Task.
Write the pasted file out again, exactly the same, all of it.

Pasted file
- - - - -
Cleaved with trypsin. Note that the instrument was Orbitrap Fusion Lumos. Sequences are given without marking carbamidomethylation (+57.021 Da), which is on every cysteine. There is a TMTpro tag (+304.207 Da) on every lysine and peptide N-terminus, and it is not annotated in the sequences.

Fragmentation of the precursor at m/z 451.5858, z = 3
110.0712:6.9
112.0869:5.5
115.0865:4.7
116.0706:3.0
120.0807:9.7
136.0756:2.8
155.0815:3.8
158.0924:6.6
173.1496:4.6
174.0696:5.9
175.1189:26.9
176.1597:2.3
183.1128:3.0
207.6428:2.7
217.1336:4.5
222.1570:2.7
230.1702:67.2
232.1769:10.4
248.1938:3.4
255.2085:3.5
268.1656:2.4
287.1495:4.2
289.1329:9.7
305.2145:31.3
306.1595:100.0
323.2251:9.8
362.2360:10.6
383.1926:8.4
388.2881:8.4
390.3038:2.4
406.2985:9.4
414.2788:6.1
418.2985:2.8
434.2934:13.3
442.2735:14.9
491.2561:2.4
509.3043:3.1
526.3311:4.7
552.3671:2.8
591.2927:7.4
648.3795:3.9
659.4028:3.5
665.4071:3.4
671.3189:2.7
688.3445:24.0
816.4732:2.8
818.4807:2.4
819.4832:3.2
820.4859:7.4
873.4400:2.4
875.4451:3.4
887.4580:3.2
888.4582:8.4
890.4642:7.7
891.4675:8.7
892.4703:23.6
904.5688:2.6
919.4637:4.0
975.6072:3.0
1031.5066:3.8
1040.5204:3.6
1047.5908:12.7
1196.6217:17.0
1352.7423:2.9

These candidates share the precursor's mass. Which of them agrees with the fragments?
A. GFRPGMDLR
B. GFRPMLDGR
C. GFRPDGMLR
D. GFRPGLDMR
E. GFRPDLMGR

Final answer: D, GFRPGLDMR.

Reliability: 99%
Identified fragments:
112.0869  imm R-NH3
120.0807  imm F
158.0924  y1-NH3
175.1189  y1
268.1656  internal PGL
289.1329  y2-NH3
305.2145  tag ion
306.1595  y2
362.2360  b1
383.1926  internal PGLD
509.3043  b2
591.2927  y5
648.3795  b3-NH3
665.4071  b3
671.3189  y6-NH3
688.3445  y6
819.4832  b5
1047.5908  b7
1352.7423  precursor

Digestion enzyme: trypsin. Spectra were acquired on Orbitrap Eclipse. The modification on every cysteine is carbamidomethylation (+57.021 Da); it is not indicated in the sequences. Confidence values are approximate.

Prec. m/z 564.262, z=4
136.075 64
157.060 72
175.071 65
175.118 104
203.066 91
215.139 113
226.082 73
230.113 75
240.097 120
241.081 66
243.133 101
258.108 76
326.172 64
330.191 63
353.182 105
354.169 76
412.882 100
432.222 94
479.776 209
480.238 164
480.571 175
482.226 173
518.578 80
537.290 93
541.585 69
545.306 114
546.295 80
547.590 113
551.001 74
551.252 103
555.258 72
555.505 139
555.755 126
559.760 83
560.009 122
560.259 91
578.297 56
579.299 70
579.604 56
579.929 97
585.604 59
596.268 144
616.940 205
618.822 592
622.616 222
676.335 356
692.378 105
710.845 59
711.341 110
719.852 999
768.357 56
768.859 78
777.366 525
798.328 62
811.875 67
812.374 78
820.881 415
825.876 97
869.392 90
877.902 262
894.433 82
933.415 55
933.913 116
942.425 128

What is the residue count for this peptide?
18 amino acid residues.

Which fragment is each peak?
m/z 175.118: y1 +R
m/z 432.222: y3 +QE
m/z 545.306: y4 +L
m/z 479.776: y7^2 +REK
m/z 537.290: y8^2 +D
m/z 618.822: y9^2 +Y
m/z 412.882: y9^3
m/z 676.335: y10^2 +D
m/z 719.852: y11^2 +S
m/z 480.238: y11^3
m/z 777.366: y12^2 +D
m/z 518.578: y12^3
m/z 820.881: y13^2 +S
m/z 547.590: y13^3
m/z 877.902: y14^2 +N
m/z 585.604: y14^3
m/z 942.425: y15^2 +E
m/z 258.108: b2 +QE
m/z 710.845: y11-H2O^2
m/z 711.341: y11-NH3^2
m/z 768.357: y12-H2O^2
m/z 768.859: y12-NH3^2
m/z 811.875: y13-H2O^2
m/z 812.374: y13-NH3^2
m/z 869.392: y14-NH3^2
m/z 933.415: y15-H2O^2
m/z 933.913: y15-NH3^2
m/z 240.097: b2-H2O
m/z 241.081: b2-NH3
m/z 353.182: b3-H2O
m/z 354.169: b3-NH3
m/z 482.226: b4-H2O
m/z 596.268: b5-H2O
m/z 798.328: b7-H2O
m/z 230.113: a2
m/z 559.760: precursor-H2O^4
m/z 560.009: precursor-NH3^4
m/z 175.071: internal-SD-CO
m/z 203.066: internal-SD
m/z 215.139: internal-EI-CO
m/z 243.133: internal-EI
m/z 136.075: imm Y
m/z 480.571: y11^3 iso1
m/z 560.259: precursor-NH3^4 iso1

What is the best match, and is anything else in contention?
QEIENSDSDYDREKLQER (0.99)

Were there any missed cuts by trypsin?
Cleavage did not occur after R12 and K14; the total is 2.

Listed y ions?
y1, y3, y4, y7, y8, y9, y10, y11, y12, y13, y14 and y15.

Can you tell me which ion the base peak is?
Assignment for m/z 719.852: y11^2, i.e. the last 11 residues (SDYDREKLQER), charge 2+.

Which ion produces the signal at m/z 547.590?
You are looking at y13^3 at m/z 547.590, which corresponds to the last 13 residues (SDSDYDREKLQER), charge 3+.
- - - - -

Cleaved with trypsin. Note that the instrument was Orbitrap Fusion Lumos. Sequences are given without marking carbamidomethylation (+57.021 Da), which is on every cysteine. There is a TMTpro tag (+304.207 Da) on every lysine and peptide N-terminus, and it is not annotated in the sequences.

Fragmentation of the precursor at m/z 451.5858, z = 3
110.0712:6.9
112.0869:5.5
115.0865:4.7
116.0706:3.0
120.0807:9.7
136.0756:2.8
155.0815:3.8
158.0924:6.6
173.1496:4.6
174.0696:5.9
175.1189:26.9
176.1597:2.3
183.1128:3.0
207.6428:2.7
217.1336:4.5
222.1570:2.7
230.1702:67.2
232.1769:10.4
248.1938:3.4
255.2085:3.5
268.1656:2.4
287.1495:4.2
289.1329:9.7
305.2145:31.3
306.1595:100.0
323.2251:9.8
362.2360:10.6
383.1926:8.4
388.2881:8.4
390.3038:2.4
406.2985:9.4
414.2788:6.1
418.2985:2.8
434.2934:13.3
442.2735:14.9
491.2561:2.4
509.3043:3.1
526.3311:4.7
552.3671:2.8
591.2927:7.4
648.3795:3.9
659.4028:3.5
665.4071:3.4
671.3189:2.7
688.3445:24.0
816.4732:2.8
818.4807:2.4
819.4832:3.2
820.4859:7.4
873.4400:2.4
875.4451:3.4
887.4580:3.2
888.4582:8.4
890.4642:7.7
891.4675:8.7
892.4703:23.6
904.5688:2.6
919.4637:4.0
975.6072:3.0
1031.5066:3.8
1040.5204:3.6
1047.5908:12.7
1196.6217:17.0
1352.7423:2.9

These candidates share the precursor's mass. Which of them agrees with the fragments?
A. GFRPGMDLR
B. GFRPMLDGR
C. GFRPDGMLR
D. GFRPGLDMR
E. GFRPDLMGR

Final answer: D, GFRPGLDMR.

Reliability: 99%
Identified fragments:
112.0869  imm R-NH3
120.0807  imm F
158.0924  y1-NH3
175.1189  y1
268.1656  internal PGL
289.1329  y2-NH3
305.2145  tag ion
306.1595  y2
362.2360  b1
383.1926  internal PGLD
509.3043  b2
591.2927  y5
648.3795  b3-NH3
665.4071  b3
671.3189  y6-NH3
688.3445  y6
819.4832  b5
1047.5908  b7
1352.7423  precursor

Digestion enzyme: trypsin. Spectra were acquired on Orbitrap Eclipse. The modification on every cysteine is carbamidomethylation (+57.021 Da); it is not indicated in the sequences. Confidence values are approximate.

Prec. m/z 564.262, z=4
136.075 64
157.060 72
175.071 65
175.118 104
203.066 91
215.139 113
226.082 73
230.113 75
240.097 120
241.081 66
243.133 101
258.108 76
326.172 64
330.191 63
353.182 105
354.169 76
412.882 100
432.222 94
479.776 209
480.238 164
480.571 175
482.226 173
518.578 80
537.290 93
541.585 69
545.306 114
546.295 80
547.590 113
551.001 74
551.252 103
555.258 72
555.505 139
555.755 126
559.760 83
560.009 122
560.259 91
578.297 56
579.299 70
579.604 56
579.929 97
585.604 59
596.268 144
616.940 205
618.822 592
622.616 222
676.335 356
692.378 105
710.845 59
711.341 110
719.852 999
768.357 56
768.859 78
777.366 525
798.328 62
811.875 67
812.374 78
820.881 415
825.876 97
869.392 90
877.902 262
894.433 82
933.415 55
933.913 116
942.425 128

What is the residue count for this peptide?
18 amino acid residues.

Which fragment is each peak?
m/z 175.118: y1 +R
m/z 432.222: y3 +QE
m/z 545.306: y4 +L
m/z 479.776: y7^2 +REK
m/z 537.290: y8^2 +D
m/z 618.822: y9^2 +Y
m/z 412.882: y9^3
m/z 676.335: y10^2 +D
m/z 719.852: y11^2 +S
m/z 480.238: y11^3
m/z 777.366: y12^2 +D
m/z 518.578: y12^3
m/z 820.881: y13^2 +S
m/z 547.590: y13^3
m/z 877.902: y14^2 +N
m/z 585.604: y14^3
m/z 942.425: y15^2 +E
m/z 258.108: b2 +QE
m/z 710.845: y11-H2O^2
m/z 711.341: y11-NH3^2
m/z 768.357: y12-H2O^2
m/z 768.859: y12-NH3^2
m/z 811.875: y13-H2O^2
m/z 812.374: y13-NH3^2
m/z 869.392: y14-NH3^2
m/z 933.415: y15-H2O^2
m/z 933.913: y15-NH3^2
m/z 240.097: b2-H2O
m/z 241.081: b2-NH3
m/z 353.182: b3-H2O
m/z 354.169: b3-NH3
m/z 482.226: b4-H2O
m/z 596.268: b5-H2O
m/z 798.328: b7-H2O
m/z 230.113: a2
m/z 559.760: precursor-H2O^4
m/z 560.009: precursor-NH3^4
m/z 175.071: internal-SD-CO
m/z 203.066: internal-SD
m/z 215.139: internal-EI-CO
m/z 243.133: internal-EI
m/z 136.075: imm Y
m/z 480.571: y11^3 iso1
m/z 560.259: precursor-NH3^4 iso1

What is the best match, and is anything else in contention?
QEIENSDSDYDREKLQER (0.99)

Were there any missed cuts by trypsin?
Cleavage did not occur after R12 and K14; the total is 2.

Listed y ions?
y1, y3, y4, y7, y8, y9, y10, y11, y12, y13, y14 and y15.

Can you tell me which ion the base peak is?
Assignment for m/z 719.852: y11^2, i.e. the last 11 residues (SDYDREKLQER), charge 2+.

Which ion produces the signal at m/z 547.590?
You are looking at y13^3 at m/z 547.590, which corresponds to the last 13 residues (SDSDYDREKLQER), charge 3+.